PCS Blog

Armory Gallery Exhibit: Julie Alpert’s “Stacked and Piled”

Posted by Megan Harned | 04 February 2014

Julie Alpert, Mini Pile #3, 2013. Watercolor, ink, permanent marker, and colored pencil on paper.


This month last year my friend and I were planning a weekend trip to Portland. After spending the last few days of February mixing business and pleasure it was decided; I was moving. Across the country in New York City I had been working at The Metropolitan Opera, so I started my job hunt by researching the performing arts scene in my home-to-be. The results were pleasantly surprising. I was moving to a city with a plethora of established and up-and-coming, traditional and experimental companies and venues. From that diversity PCS’s mission stood out, “Portland Center Stage inspires our community by bringing stories to life in unexpected ways" and kept my attention. I applied for three separate positions before arriving in August as a Sales Associate in the Patron Services Department.

When I started taking our patron’s calls, selling tickets, making exchanges, and answering questions, I only hoped that I might have the opportunity to bring my background in visual art history to bear in support of our mission and our community, so I cannot emphasize enough what a privilege and a pleasure it is for me to introduce our exhibition of Julie Alpert’s recent work, titled Stacked and Piled.

 Currently on display in our lower lobby gallery, Alpert’s layered compositions of muted leafy peaks and colorfully patterned rock-like forms reveal how topiaries, textiles, and architecture influenced this body of work. Her statement calls attention to the works as explorations of the “relationships between forms and the edge of the page.” It is not clear while standing before the works if we are looking through a picture plane at a landscape, or looking down from above at a yard. The breakdown of an easily understood perspective becomes disorienting, which increases the sense that our perception itself is illusionary.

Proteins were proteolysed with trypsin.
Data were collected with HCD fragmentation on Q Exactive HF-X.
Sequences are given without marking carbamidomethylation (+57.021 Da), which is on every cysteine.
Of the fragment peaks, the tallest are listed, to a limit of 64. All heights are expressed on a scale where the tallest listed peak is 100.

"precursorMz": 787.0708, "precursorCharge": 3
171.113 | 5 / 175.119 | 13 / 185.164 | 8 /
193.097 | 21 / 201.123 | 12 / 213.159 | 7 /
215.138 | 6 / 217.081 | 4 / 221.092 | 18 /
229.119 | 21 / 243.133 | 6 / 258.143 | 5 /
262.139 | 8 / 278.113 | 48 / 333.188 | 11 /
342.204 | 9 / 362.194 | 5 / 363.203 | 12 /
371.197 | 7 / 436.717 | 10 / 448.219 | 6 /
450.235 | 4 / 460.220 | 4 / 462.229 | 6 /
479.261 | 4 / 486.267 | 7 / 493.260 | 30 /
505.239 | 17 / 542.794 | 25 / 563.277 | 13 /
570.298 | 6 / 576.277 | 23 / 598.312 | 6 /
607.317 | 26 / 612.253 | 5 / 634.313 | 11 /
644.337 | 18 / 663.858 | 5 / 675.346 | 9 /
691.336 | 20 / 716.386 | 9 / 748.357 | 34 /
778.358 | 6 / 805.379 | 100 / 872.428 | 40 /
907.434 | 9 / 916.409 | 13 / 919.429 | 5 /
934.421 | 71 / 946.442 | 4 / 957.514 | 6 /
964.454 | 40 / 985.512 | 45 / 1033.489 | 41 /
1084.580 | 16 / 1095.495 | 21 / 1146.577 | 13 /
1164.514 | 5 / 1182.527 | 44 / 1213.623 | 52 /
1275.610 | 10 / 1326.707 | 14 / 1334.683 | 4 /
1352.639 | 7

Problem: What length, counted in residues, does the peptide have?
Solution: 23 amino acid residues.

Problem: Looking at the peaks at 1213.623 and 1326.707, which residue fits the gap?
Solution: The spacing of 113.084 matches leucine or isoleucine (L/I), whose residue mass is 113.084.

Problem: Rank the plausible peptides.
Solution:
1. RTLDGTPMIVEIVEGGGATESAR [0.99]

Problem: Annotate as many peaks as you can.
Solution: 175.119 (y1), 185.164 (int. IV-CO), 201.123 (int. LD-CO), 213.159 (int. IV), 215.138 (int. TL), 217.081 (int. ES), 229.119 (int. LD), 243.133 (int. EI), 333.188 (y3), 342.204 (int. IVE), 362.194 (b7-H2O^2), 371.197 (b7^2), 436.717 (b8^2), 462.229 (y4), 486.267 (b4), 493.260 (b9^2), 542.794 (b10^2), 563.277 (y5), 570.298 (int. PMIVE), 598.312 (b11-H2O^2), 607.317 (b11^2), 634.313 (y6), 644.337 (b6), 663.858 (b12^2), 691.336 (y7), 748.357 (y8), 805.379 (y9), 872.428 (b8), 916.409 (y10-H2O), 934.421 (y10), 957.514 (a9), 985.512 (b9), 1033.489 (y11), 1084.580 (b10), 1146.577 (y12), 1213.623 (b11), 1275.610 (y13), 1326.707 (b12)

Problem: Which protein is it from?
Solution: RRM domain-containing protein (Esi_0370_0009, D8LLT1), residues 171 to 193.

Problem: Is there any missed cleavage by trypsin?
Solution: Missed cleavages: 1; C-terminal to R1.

This contingency of meaning, and therefore of understanding, compliments Chinglish’s theatrical exploration of cross-cultural miscommunication on the main stage. Alpert’s description that “the page becomes a kind of container for the arrangement inside it the same way a yard contains a home, its decorations, and its landscaping” provides a jumping off point to understand theater as the deliberate coordination of otherwise distinct cultural practices towards a larger creative goal. A theater serves as a container for the arrangement of the stage, the costumes, and the set, all with culturally specific signifiers, which come together to create a mutually intelligible performance, ideally. The degree to which a performance “fails” or “succeeds” to convey its meaning to its audiences is resonant with the degree of separation or familiarity the viewers have with the many languages at work.

Our discussion of the construction of meaning in theater brings us back around to Julie Alpert’s practice. While we have the pleasure of engaging with her flat work, Alpert’s artistic focus is installation. She brings the viewer’s attention to the often unused and unseen parts of a room by activating corners, walls, and floors through a variety of media including paint, paper, and objects. Alpert strives to inspire the audience “to reconsider their experience with architectural space and interior decorations.” Thus installation as practice provokes us to reconsider how we relate to artistically produced sites. Similarly theater in general, and Chinglish in particular, asks us to consider our relationships to each other as historically and culturally bound.

Later this month I have the pleasure of introducing, and I hope you will have the pleasure of reading about, our upcoming exhibitions for February and March.  Patrick Kelly’s mirari is on display in the studio lobby gallery from February 1 to March 15, and Victoria Reynold’s Interior Satellites will be on display in the lower lobby gallery from February 22 to March 22. The artists will be present at the receptions on February 6 and February 22, respectively. Until then if you haven’t yet seen Chinglish I hope you’ll try and make a performance before the run closes on February 9th. 

Regardless, please stop by the Gerding Theater for First Thursday on February 6 from 6 to 8 p.m. You'll have the chance to view Alpert's Stacked and Piled in the lower lobby gallery and attend the reception for Patrick Kelly's mirari in the studio gallery.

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